The Super Bowl is an event on par with a national holiday. The Women’s World Cup drew record viewing numbers and captivated the country. Ronda Rousey demolishing Bethe Correia on Saturday made me so amped I could have punched a wall.
Big-time sports events like these are awesome to watch and hugely popular. There’s nothing like watching a championship buzzer beater or a ninth-inning rally.
However, most sporting events notably lack a feeling of climax or urgency. Each NBA team plays 82 games, meaning 1,230 total regular season games, while an MLB regular season, with a lengthy 162 games per team, consists of a staggering 2,430 games (not even counting playoffs). And we haven’t even started discussing football, soccer, hockey, tennis, golf, the Olympics, boxing, MMA, college sports and an untold number of more minor events. Taken together, the wide world of sports is really, really wide.
With so many events played on such a regular basis, it’s hard to generate compelling storylines or real stakes. For example, on Sunday I watched some of the Quicken Loans National where the big storyline was how badly Tiger Woods played (yet again). When I got bored, I could flip to a meaningless exhibition soccer game between Barcelona and Fiorentina or watch the San Francisco Giants battle the hapless Texas Rangers to a 2-1 finish with little offense for most of the game. I wasn’t exactly jumping out of my chair at any point.
For all but the biggest diehards, sports can often be boring day to day. Fortunately, there’s an easy fix to rejuvenate the viewing experience with drama and anticipation: legalize sports gambling nationwide.
Sports gambling is the process of betting money on a certain outcome in a sporting event, whether it be which team wins or whether a certain event happens (like LeBron James getting a triple double). While currently illegal in the United States except in a couple of states, most notably Nevada, illicit sports gambling is flourishing. Legal gambling in Las Vegas totals about $4 billion per year while illegal sports betting is somewhere between $80 billion and $380 billion per year. That kind of cash flow shows that the ban isn’t stopping anyone. One of my friends illegally places his bets through the Cayman Islands. Legalizing sports gambling would allow the industry to be regulated and taxed while making things simpler for gamblers.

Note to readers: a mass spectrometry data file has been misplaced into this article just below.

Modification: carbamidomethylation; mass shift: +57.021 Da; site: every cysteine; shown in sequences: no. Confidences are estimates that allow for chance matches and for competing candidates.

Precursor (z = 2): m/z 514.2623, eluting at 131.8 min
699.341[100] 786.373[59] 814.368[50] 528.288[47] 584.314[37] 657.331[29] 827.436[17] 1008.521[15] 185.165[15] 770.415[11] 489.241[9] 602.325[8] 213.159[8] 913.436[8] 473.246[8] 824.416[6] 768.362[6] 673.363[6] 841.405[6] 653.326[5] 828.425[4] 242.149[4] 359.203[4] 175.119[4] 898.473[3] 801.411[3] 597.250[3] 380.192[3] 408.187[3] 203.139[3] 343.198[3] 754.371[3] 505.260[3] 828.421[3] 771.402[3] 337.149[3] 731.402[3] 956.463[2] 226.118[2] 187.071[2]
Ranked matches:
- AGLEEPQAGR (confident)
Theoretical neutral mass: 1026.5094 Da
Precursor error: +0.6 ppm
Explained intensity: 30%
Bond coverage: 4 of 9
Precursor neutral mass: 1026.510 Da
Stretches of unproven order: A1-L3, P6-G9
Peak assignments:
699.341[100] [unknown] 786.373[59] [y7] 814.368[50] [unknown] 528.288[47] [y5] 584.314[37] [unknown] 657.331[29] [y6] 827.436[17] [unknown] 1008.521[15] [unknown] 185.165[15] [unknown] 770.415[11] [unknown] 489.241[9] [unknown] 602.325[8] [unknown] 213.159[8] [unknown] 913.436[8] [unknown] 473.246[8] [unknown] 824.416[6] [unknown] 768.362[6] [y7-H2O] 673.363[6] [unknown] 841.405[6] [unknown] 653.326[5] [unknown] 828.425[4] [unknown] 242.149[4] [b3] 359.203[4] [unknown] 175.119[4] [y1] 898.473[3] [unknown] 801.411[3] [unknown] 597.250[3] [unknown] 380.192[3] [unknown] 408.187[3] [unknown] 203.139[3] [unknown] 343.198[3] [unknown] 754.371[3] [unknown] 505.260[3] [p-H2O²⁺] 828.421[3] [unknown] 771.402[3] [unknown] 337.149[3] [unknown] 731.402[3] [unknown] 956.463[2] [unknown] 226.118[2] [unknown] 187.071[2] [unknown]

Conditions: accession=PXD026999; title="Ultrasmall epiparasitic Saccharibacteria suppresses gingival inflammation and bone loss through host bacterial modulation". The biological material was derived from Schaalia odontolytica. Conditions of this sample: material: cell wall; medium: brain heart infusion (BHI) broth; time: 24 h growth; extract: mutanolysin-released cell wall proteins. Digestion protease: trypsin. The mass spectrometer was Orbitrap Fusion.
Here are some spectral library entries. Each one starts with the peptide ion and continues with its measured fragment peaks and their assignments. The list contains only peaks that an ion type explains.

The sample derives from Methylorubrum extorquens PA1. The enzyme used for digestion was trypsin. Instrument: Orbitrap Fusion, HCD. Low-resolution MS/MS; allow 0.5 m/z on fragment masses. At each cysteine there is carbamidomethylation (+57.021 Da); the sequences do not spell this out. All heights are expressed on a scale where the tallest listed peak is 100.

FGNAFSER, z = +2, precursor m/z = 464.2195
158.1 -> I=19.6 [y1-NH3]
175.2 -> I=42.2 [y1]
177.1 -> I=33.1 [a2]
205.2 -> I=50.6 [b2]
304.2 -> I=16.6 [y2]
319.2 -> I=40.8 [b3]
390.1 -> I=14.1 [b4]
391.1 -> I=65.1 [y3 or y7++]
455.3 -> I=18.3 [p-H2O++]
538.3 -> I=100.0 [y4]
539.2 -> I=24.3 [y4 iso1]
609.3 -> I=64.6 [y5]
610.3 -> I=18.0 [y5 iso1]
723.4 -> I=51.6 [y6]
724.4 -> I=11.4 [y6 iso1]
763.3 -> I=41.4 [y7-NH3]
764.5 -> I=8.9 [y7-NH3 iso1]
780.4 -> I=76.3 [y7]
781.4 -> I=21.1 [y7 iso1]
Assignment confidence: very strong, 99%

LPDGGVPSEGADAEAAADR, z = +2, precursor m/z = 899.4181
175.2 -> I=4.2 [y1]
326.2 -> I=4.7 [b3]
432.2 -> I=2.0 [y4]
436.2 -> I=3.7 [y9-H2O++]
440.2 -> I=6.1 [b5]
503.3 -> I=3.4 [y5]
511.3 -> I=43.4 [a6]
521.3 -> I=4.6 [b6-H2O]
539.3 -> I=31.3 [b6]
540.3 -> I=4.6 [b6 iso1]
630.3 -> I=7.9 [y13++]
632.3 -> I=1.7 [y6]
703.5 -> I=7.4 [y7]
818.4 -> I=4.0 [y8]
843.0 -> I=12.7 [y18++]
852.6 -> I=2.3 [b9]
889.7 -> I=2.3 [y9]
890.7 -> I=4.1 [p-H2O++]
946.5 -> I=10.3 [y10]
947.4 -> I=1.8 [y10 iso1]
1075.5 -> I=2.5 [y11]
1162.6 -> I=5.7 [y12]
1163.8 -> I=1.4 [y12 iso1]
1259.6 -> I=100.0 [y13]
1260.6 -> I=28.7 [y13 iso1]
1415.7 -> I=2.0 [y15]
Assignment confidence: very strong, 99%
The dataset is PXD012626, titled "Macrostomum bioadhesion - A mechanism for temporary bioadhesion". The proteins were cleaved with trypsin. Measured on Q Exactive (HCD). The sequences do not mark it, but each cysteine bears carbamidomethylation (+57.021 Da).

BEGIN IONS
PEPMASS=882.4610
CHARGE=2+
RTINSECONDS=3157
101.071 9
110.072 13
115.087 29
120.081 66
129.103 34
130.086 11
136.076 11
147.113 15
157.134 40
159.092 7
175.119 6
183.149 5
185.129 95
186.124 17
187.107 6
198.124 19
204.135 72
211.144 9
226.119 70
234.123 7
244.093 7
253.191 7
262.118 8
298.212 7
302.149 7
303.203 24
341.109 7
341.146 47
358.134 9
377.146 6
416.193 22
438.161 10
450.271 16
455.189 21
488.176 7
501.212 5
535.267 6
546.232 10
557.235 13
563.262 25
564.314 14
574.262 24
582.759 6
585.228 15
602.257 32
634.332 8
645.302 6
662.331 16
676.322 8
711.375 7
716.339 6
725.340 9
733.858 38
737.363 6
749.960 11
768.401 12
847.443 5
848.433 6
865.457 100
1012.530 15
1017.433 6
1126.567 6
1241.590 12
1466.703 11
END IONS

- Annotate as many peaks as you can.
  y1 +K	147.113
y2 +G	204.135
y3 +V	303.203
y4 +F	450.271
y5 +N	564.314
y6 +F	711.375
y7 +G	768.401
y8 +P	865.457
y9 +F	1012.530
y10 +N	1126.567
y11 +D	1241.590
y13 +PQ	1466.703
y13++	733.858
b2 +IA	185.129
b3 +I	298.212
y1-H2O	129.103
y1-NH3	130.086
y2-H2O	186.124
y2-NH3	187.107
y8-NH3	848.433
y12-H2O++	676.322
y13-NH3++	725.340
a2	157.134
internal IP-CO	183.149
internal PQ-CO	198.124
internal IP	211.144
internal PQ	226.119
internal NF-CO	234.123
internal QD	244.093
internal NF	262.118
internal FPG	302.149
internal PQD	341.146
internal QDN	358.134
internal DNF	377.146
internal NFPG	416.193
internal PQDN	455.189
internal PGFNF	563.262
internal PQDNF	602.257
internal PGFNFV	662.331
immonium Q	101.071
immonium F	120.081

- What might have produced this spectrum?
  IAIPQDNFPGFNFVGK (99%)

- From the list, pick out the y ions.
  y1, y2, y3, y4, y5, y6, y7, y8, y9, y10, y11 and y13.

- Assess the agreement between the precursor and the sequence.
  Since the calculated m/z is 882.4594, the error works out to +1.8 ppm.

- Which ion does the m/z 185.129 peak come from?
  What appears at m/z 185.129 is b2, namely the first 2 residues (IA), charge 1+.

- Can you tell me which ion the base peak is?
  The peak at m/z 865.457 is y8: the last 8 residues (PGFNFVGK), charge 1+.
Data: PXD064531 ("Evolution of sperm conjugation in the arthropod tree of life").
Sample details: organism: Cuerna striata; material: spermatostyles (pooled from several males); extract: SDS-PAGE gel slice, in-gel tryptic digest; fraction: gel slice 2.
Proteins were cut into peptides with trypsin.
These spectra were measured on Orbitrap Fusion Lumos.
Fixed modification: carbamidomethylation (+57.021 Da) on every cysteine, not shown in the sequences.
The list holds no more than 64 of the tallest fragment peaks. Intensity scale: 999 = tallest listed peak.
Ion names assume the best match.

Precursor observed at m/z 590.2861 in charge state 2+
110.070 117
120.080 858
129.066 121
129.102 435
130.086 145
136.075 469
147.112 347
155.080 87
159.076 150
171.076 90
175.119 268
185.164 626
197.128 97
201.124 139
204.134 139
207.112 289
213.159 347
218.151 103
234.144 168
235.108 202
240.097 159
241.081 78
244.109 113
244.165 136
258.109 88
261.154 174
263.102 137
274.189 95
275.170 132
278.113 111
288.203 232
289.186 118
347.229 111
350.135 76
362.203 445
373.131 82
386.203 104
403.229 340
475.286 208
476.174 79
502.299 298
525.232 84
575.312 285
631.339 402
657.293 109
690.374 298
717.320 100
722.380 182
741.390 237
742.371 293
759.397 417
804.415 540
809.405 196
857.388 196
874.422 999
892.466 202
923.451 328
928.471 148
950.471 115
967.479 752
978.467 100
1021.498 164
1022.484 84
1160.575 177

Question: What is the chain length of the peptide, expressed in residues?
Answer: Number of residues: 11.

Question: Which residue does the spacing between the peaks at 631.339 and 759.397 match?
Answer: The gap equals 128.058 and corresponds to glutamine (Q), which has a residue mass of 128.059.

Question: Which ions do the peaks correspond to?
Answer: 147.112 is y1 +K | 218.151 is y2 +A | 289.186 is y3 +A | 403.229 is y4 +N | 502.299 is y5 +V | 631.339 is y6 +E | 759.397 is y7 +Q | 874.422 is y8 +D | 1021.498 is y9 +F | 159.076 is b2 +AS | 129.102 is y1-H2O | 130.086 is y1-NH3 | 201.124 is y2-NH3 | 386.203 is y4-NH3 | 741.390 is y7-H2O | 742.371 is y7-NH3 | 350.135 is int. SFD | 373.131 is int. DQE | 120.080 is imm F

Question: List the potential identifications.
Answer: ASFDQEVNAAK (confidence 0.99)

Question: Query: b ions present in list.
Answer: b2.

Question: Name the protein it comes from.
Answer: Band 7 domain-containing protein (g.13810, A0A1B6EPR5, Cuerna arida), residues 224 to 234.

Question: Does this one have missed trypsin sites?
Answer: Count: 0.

Moreover, while sports betting is illegal, fantasy sports sites like DraftKings are totally legitimate. The difference? In “fantasy sports for cash,” the betting is on individual players doing well, not on outcomes. In reality, this distinction is pure semantics and lacks a good rationale.
On the viewing side, being able to bet on sports makes any event instantly exciting. A game between the 76ers and the Knicks takes on new meaning when you have money riding on the outcome. Allowing gambling will improve viewing numbers for professional sports and generate buzz. Even small-time sports like bass fishing and cricket can have spreads.
To see the impact gambling can have on the fan experience, look no further than my friend John. He spent the weekend watching the same golf tournament I watched on Sunday, the Quicken Loans National. But where I was reading a magazine and casually glancing at the television, he was rapt in attention tracking the standing of the golfers he bet on. The stakes? $3. Betting isn’t just about the money. Just like playing sports, gambling is about the winning and losing.
For those worried about gambling dirtying the game, look around for a moment. There are wife beaters, cheaters, drug abusers and con artists in and around sports already. Adding legal gambling to the game will not be its downfall. Plus, places that have already legalized sports betting have seen no noticeable increase in foul play.
It must be noted that gambling addictions are serious and dangerous. However, someone who is a gambling addict will place irresponsible bets regardless of legality. The best way to help addicted gamblers is to use regulations to limit the financial exposure someone can have while using gambling tax money to fund rehabilitation programs.
When all the evidence is taken together, the ban on gambling is leaky and outdated. Allowing sports betting will generate taxes, help smaller sporting events garner interest and give sports fans a new outlet for their passion. While there are some small drawbacks, the pros far outweigh the cons. For Pete (Rose)’s sake, let the bets begin!
Russell Guertin is a rising sophomore in the School of Foreign Service. The Benchwarmer Report appears every other Tuesday.